On assumptions and sarcasm (1922)

telephone-switchboard-operators

Sarcasm

by Mary Marshall Duffee

He met her at a dance, and when she found out that he held some important position in the training schools of the telephone company, she started in to ask him why it was that some of the operators were so impertinent and stupid.

“I should think you would insist on their being more attentive. I was kept waiting almost five minutes the other day on my own telephone, and when the girl did come with her pert ‘Number, please,’ I just said: ‘Well, if you have finished the chapter of that book you are so much interested in, I’ll tell you.’ I think she got the point,” continued the society butterfly, “for she didn’t say a thing, and I got the number in a second.”

The young telephone man had heard virtually that same thing several times before, and when the dance — which was an informal early affair — was over, he asked the young girl’s escort if they would let him take them in his motor to the nearest night exchange. He thought the young girl might be interested to see the operators reading their books and chatting over their candy.

If you have ever seen a telephone exchange with rows and rows of girls, each one working just about as steadily and calmly as girls could possibly work, you know what they saw.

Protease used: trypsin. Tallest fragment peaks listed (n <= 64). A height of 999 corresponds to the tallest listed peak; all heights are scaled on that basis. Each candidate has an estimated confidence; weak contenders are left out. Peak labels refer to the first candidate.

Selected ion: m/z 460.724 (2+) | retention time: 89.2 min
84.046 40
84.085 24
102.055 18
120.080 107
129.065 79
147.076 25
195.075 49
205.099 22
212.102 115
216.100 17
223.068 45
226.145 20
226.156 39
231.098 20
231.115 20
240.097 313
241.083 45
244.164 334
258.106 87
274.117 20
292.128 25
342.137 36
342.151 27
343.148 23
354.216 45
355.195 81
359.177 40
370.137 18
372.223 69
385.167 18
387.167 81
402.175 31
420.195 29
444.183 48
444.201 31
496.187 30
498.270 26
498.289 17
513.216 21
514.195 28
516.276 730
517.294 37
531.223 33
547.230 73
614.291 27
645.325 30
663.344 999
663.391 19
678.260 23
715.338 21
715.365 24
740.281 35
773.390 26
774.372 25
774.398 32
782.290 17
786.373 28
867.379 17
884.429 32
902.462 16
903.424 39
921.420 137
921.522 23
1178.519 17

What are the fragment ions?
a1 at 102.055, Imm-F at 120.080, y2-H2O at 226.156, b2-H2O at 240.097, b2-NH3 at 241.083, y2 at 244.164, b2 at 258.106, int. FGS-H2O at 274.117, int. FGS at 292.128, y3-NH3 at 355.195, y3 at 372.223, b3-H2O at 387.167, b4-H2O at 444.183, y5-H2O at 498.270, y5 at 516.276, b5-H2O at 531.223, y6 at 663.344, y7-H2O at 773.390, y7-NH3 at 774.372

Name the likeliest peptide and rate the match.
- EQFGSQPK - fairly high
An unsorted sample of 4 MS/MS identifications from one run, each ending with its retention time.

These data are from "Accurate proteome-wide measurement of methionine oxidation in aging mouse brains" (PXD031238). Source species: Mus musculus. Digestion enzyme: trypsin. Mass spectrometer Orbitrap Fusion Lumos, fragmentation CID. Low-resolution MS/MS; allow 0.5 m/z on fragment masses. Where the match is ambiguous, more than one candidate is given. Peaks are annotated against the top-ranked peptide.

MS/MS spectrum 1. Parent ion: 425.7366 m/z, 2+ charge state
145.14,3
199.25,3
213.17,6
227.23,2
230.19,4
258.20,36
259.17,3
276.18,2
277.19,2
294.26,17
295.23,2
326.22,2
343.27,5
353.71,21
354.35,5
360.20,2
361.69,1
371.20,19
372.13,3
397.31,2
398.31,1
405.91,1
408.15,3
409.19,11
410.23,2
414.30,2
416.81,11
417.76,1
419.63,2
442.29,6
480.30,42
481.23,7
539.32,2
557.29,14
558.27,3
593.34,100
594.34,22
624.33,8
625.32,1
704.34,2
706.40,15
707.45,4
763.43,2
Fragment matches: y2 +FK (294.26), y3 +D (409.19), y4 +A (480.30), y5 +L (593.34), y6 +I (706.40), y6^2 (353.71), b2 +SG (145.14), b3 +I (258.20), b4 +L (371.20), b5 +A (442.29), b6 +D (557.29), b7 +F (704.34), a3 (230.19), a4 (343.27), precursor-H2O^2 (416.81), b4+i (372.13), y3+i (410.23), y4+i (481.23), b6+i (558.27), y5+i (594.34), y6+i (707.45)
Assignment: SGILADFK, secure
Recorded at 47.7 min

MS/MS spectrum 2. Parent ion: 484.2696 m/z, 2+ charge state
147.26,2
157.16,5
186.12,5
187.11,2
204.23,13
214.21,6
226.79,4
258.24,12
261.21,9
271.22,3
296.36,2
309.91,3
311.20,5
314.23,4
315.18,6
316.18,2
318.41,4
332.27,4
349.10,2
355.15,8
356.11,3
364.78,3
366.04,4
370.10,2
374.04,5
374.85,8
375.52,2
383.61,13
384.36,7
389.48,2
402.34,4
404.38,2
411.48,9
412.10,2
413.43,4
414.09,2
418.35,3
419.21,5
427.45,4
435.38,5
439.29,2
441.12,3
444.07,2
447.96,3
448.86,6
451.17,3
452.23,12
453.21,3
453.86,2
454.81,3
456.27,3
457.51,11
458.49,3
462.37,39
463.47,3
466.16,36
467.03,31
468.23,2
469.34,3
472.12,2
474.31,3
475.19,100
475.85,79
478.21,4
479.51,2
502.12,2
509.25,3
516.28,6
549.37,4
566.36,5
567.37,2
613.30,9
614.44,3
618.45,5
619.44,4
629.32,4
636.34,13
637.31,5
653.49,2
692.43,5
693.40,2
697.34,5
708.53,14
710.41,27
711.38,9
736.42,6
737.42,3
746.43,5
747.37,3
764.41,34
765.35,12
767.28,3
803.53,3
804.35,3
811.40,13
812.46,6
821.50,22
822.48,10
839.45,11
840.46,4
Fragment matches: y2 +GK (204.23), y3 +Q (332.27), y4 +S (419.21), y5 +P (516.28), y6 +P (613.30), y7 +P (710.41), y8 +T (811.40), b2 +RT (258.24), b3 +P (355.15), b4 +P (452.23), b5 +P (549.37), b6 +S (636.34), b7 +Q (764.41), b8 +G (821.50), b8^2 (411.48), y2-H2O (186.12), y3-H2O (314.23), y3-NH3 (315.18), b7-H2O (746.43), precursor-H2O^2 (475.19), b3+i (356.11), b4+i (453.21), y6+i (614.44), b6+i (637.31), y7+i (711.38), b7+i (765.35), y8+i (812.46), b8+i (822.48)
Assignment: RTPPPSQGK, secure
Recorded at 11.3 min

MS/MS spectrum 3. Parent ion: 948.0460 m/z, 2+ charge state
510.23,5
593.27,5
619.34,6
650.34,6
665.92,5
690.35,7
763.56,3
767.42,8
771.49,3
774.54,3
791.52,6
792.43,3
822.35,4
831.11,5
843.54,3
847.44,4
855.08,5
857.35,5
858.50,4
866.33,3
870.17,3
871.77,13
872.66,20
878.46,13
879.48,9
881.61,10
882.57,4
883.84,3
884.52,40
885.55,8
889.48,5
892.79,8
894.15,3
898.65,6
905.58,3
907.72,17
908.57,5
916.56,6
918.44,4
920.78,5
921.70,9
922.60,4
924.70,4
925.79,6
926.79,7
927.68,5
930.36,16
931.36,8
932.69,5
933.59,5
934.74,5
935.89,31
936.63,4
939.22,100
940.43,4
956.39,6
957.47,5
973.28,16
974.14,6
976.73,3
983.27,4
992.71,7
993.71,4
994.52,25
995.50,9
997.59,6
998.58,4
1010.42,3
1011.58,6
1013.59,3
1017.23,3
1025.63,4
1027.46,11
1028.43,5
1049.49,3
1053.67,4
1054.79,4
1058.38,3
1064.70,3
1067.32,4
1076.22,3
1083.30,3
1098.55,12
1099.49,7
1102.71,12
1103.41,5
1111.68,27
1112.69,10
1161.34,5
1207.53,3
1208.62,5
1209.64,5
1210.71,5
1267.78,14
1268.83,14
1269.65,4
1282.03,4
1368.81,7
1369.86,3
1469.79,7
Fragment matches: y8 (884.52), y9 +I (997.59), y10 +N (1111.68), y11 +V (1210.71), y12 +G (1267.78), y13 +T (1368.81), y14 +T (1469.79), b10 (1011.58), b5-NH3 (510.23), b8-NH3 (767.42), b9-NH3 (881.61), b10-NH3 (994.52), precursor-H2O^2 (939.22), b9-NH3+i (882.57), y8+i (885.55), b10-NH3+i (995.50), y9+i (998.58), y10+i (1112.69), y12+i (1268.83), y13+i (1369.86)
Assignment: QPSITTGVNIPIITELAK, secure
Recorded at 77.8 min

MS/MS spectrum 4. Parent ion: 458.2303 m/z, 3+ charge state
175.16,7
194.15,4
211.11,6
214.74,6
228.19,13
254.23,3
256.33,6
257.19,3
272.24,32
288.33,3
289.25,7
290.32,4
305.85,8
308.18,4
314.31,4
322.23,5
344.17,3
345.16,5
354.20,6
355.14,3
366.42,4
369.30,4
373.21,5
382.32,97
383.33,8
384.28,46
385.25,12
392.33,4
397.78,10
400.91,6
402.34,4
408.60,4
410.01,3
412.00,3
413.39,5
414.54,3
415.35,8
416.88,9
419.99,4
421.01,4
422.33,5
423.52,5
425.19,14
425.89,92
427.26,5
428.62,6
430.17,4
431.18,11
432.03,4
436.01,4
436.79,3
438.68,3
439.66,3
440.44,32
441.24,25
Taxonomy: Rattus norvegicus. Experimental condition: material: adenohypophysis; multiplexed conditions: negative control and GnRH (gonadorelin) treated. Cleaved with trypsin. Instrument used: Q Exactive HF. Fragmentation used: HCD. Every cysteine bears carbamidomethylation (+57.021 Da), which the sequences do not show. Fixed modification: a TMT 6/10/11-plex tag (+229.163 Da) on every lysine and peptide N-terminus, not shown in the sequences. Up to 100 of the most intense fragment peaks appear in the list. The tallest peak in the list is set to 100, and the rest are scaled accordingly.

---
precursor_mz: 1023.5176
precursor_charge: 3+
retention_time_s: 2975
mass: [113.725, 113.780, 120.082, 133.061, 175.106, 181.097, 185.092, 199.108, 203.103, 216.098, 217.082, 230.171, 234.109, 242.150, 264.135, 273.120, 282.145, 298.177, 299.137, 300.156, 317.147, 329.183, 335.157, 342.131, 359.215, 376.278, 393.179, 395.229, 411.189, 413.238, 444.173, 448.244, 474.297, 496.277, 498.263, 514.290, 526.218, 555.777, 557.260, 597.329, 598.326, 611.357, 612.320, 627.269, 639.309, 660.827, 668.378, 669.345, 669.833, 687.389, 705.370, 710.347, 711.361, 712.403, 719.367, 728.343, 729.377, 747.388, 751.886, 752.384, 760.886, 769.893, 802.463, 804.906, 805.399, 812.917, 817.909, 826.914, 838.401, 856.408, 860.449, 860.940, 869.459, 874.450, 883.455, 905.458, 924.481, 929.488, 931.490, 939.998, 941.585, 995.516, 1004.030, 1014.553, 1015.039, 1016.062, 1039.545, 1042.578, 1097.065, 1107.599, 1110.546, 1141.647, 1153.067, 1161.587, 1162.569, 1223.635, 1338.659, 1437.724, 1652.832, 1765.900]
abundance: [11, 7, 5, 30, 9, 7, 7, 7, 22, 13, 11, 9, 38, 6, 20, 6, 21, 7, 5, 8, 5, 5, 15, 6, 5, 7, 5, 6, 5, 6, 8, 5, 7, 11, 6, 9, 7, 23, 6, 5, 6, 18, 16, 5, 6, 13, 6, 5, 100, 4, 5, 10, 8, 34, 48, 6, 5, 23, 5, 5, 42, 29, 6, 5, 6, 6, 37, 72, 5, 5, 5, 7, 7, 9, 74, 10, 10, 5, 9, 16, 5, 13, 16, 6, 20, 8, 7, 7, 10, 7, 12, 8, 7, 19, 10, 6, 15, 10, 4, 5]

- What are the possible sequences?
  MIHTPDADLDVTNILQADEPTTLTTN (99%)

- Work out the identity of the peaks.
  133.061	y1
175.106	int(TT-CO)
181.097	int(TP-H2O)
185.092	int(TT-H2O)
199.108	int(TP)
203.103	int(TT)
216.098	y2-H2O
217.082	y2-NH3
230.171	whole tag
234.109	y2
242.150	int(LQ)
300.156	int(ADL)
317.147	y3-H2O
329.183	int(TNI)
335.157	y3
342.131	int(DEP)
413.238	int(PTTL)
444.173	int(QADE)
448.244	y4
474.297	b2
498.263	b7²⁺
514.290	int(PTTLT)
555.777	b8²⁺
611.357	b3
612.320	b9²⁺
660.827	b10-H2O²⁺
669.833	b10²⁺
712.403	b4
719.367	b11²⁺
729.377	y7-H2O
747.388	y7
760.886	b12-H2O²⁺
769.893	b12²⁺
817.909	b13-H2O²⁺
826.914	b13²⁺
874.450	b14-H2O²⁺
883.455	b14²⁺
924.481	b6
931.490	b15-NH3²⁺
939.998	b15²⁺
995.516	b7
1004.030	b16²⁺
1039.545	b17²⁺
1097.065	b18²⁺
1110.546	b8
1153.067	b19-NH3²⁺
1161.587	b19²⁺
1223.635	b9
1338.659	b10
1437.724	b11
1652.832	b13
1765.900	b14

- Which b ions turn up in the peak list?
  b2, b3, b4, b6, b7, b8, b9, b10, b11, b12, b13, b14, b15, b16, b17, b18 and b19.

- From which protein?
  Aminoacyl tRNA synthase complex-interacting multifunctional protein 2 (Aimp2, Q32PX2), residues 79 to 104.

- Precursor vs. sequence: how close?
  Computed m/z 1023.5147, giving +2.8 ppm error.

“Of course,” commented the telephone man, “each girl has to say ‘Number, please’ about 1,000 times a day. We try to teach them to say it pleasantly, but sometimes it gets a little metallic after a girl has been on a busy board for several hours. It looks as if they must have expected us,” he laughed. “They have put their novels out of sight.”

“I’m sorry I made that sarcastic speech,” the society butterfly said, with true contrition. “I didnt know how they worked.”

“Don’t let that worry you,” said the guide. “The girls get used to it. It sometimes rattles the new girls, especially as they are not allowed to ‘answer back,’ but it is all in the day’s work.”

That is the way usually with our sarcastic remnrks that we think of as brilliant at the time we make them, and worth repeating later on. But almost never is the sarcastic remark really worthwhile.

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